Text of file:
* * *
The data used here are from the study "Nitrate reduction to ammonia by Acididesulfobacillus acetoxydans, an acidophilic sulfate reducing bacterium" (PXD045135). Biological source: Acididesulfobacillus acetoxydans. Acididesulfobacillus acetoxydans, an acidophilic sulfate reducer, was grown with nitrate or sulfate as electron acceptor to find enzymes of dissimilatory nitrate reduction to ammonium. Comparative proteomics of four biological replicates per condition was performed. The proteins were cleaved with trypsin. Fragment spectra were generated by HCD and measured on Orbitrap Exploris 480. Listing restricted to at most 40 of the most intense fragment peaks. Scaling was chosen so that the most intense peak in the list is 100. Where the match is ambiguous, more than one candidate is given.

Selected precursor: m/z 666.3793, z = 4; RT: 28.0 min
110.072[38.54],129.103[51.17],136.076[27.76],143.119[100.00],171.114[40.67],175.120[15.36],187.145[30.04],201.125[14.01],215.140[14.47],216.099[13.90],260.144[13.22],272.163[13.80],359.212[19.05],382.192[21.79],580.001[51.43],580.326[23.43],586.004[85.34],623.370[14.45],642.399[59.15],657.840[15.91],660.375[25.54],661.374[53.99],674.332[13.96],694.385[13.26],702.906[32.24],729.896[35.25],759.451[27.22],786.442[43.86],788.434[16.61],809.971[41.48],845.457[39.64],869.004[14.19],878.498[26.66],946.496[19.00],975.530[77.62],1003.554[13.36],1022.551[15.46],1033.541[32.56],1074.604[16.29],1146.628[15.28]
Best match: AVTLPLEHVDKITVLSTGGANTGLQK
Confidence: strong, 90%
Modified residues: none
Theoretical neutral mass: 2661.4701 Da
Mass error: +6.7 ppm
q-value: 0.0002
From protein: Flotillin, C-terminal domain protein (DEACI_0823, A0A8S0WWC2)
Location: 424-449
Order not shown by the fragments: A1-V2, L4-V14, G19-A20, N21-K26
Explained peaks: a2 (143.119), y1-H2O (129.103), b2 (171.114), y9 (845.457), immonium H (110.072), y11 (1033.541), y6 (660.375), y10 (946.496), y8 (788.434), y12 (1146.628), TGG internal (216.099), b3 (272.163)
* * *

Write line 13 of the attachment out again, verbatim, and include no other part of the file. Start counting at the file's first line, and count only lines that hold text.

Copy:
Explained peaks: a2 (143.119), y1-H2O (129.103), b2 (171.114), y9 (845.457), immonium H (110.072), y11 (1033.541), y6 (660.375), y10 (946.496), y8 (788.434), y12 (1146.628), TGG internal (216.099), b3 (272.163)